Empathy is the feeling that you understand and share another person’s experiences and emotions, the ability to share someone else’s feelings (http://www.merriam-webster.com/dictionary/empathy). Further, it is the action of understanding, being aware of, being sensitive to, and vicariously experiencing the feelings, thoughts, and experience of another.

A few weeks ago, I attended the SSP 2016 conference (http://www.sensorysociety.org/meetings/2016Conference/Pages/default.aspx). SSP has a single focus – the sensory professionals – and this conference is a place where the latest sensory research, methodologies and ideas are discussed.

This year, I noticed a theme that seemed to be threaded through every day of the conference and through many of the talks… Empathy.

However, they weren’t referring to empathy among people. They were referring to empathy from products; empathy between a consumer and a product or brand.

But is that even possible?
Emotional Products

We know that the stronger the emotional impact of the product, the stronger the brand loyalty expressed by the consumer. But how can a consumer product create emotional impact?
Consumers can form emotional bonds with products in many ways. But often a loyalty is built after repeated successful use of a product that is able to connect emotionally with the consumer. How can that be done?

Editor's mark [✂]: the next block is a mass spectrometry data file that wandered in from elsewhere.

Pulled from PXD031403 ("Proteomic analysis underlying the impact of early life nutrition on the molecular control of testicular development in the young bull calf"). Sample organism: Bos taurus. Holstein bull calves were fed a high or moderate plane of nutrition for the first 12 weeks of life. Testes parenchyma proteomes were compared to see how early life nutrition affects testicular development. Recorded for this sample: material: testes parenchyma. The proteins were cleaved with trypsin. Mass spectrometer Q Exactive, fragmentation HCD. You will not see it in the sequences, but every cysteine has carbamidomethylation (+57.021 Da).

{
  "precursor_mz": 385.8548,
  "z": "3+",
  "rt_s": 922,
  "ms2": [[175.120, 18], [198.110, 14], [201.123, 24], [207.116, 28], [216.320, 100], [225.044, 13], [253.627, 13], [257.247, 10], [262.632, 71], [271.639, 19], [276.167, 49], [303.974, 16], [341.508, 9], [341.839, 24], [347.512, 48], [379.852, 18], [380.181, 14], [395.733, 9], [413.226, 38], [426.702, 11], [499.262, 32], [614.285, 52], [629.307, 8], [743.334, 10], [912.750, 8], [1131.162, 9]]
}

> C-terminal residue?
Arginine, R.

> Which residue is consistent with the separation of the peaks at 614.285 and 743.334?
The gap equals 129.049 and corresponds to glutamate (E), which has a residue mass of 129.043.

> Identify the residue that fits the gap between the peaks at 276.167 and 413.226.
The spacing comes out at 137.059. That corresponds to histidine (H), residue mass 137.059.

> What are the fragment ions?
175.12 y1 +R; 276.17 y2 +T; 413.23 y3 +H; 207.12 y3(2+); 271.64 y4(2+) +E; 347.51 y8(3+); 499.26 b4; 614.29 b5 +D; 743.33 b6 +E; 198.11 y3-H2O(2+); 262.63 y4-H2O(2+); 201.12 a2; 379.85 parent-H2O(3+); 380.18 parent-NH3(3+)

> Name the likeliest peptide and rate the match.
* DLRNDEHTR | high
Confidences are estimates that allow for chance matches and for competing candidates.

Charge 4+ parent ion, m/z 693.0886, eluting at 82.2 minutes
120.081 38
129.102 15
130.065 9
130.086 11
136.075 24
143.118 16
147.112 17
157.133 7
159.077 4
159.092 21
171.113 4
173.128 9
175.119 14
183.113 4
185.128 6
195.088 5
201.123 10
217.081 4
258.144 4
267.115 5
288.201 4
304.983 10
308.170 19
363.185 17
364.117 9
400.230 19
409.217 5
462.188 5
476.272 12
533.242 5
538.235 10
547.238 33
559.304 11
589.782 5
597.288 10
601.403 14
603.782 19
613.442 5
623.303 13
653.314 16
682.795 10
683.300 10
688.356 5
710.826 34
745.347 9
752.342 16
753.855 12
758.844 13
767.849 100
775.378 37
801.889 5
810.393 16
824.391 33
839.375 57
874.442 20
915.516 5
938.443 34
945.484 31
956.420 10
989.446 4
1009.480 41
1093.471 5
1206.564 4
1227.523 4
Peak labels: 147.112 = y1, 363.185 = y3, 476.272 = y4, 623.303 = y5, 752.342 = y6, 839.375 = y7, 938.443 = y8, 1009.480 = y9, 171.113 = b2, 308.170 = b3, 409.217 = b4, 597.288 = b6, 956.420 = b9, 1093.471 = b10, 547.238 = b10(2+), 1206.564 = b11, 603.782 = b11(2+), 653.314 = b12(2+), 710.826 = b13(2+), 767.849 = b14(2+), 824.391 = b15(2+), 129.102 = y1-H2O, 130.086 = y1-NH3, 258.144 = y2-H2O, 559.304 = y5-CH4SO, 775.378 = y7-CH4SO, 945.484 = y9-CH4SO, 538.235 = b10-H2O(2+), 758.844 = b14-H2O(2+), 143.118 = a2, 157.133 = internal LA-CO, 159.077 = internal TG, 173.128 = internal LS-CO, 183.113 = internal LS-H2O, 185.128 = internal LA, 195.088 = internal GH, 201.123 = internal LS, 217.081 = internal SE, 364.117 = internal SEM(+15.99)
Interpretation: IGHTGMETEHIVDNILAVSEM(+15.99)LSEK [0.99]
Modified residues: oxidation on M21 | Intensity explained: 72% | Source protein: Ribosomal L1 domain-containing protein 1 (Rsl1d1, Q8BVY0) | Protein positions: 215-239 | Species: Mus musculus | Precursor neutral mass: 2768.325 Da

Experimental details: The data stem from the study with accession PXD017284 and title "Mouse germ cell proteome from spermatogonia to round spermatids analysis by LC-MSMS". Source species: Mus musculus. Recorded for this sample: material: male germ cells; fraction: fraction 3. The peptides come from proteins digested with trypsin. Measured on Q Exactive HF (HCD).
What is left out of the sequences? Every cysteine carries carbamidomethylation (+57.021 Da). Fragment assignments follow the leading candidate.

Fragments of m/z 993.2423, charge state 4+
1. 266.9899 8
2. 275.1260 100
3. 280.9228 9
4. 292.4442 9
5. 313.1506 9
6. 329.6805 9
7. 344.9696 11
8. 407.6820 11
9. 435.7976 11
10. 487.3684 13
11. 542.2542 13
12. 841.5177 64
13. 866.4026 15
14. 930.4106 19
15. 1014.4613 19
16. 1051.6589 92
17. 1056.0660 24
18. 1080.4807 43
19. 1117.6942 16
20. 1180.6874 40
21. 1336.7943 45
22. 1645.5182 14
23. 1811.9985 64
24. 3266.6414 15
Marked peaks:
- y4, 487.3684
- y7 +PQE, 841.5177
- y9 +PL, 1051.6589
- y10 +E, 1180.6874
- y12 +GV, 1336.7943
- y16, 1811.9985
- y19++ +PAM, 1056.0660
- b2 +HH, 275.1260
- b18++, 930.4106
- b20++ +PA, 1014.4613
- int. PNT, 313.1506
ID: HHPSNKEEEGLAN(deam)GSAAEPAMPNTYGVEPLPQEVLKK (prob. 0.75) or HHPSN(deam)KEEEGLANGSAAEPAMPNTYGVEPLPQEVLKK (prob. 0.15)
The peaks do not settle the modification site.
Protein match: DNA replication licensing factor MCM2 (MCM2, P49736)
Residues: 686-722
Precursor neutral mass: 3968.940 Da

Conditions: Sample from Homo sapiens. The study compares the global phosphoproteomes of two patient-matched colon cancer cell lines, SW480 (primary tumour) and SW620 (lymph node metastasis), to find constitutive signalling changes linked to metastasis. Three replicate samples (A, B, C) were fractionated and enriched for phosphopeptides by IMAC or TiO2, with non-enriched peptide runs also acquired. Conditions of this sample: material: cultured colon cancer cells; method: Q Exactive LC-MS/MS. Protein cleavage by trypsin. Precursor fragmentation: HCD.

Sensory attributes are a great way to non-consciously and emotionally communicate with a consumer. By appealing to the consumers senses (smell, taste, touch, sound, sight) in a way that is congruent with an emotional concept, it is possible. And when all the senses are communicating in a cohesive way, this emotional message can resonate strongly with the consumer. In fact, when more senses are reached, the brand impact becomes greater, creating more consumer loyalty and emotional connections and associations.

It is important to include empathy (or emotion) when designing your product. Creating a personal bond, an emotional connection, will help the consumer become loyal to the brand. And perhaps more importantly, help fulfill your consumers’ needs.

CRP_021915_403.jpgMethodology to Empathize with the Consumer